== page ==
Friday came and we slept very well and very late into the day. We journeyed back towards the Colosseum to begin part II of our tickets. For only 12 euro, you get access to the Colosseum, the Forum, and Palatine Hill (Palaces of the Emperors, most notably Augustus, Nero, Caligula and more). We entered the Roman Forum, the main square of Ancient Rome and the heart of the Roman Empire. Strolling past the numerous temples, the humongous columns, the rubble and wandered down one of the oldest
roads in the world, Abby and I were in agreeance; the Colosseum is astounding and a must, but the Forum is unexplainable and the real jewel of Rome. While eavesdropping on a guide during our walk, she said, “This is the path walked by the rich and famous. I’m not talking about celebrities or Hollywood, but the Emperors and leaders of the most well known Empire ever formed.” The nostalgia of the whole place takes over you. We zig-zagged through the Forum, a much larger area than what the eye beholds. Maybe, in comparison, to a 3×3 set of football fields. Overlooking the Forum is Palatine Hill. We marched up some stairs after three hours of exploring the Forum and began our route through the remains of the palaces of the emperors of Rome. The hill is bordered by the Forum on one side and Circo Maximo on the other, a chariot raceway that was estimated to hold 250 thousand people. The hill is very famous, and was symbolic to the Emperors because as legend has it, it was the hill that Remus and Romulus were nursed back to health by the She-Wolf and thus began the first settlement of Rome among
it’s Seven Hills. We walked through the private senator suites that were placed high above Circo Maximo, peered into the palaces of Augustus (I wonder if Cleopatra ever stayed overnight there? :)), saw the home of Nero (a man who I’m not sure if he ever could sleep soundly with how cruel he was) and looked down the tunnel where Caligula was assassinated (probably well deserved). After about five or six hours of exploring in the high Roman heat, we were exhausted and ready to make our way back to Trastevere.
After a quick siesta (I’m telling ya, the Italians and Spanish have it figured out!), we found a bar near our place and planted some roots for one of the longest happy hours in Rome. Abby had four (or five) rounds of mojitos while I drank a few beers and ended with a Moscow Mule. On our way back to our apartment, the fog set in and Abby began asking questions that I SWORE I had answered a hundred times before. We had plans to go home, refresh and head back out…but let’s just say the night ended much sooner than we thought and not even a “siesta” could save us this time.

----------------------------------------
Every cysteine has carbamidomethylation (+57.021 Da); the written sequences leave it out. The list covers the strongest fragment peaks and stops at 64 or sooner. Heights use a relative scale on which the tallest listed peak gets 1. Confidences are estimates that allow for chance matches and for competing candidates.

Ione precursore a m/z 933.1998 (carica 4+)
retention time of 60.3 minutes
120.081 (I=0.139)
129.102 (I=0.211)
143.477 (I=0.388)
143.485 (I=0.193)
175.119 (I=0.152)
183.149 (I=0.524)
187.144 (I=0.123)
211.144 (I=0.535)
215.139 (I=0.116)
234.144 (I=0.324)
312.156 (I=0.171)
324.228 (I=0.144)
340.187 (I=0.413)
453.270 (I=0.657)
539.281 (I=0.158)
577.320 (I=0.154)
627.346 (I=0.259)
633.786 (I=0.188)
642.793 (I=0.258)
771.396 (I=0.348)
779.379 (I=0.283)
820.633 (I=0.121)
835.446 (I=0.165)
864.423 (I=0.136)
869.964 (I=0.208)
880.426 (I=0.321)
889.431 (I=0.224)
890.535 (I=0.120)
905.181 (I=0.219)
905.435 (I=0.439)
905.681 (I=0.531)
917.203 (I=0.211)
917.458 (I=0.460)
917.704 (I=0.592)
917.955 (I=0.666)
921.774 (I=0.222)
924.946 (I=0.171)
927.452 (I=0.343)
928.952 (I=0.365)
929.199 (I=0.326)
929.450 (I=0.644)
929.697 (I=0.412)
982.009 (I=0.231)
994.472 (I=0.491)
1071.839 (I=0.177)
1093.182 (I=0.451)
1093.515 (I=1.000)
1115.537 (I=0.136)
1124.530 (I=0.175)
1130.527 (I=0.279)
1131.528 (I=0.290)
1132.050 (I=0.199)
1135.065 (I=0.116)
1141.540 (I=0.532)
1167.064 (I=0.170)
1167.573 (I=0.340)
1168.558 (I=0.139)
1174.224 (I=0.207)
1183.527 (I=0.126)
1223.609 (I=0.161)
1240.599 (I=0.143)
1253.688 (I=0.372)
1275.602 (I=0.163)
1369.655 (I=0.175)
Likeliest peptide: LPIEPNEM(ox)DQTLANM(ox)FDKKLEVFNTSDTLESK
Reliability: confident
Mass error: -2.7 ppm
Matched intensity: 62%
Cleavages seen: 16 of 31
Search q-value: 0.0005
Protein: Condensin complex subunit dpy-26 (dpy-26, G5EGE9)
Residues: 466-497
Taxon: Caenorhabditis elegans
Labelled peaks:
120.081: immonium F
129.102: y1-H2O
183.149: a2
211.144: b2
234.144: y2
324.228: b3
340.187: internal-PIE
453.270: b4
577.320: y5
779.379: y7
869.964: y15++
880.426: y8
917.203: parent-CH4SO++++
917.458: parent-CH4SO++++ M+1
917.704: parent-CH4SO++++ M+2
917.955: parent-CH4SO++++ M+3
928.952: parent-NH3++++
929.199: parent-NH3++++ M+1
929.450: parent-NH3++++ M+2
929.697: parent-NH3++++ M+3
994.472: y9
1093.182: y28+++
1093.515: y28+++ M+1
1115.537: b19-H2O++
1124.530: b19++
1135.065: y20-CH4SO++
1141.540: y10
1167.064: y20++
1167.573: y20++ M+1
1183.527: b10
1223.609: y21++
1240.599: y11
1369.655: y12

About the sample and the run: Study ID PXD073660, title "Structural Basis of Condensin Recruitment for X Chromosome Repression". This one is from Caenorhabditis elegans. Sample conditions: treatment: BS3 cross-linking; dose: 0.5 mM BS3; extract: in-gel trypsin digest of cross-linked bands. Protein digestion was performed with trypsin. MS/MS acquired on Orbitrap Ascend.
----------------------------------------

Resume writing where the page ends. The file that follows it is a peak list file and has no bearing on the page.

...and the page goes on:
Our last full day in Rome came, sadly, and we set out to go to St. Peter’s Piazza in the Vatican. After our tour through the Vatican Museum and Sistine Chapel days before, we tried to get in to St. Peter’s Square but were denied because of our water bottle. We aren’t sure what type of event was being held in the square that day, especially after a separate guard told us to come back in 10-15 minutes. Our only thought was that possibly, the first guard checking bags was a little more strict than most. However, the square was wide open on this day, without anyone checking bags, so the day in the past must have had some significance. We took in the sights of the square, but were slightly dismayed that we did not get to see Papa Francesco. Since it was our last day, we wandered back through Rome on our way back to our apartment to see our favorite sights one last time before moving on to our second city in Italy: Florence. Truth be told, if I wasn’t such a biased Czech, Rome (or Italy overall) is probably the place to visit if you can only make one trip to Europe in your lifetime.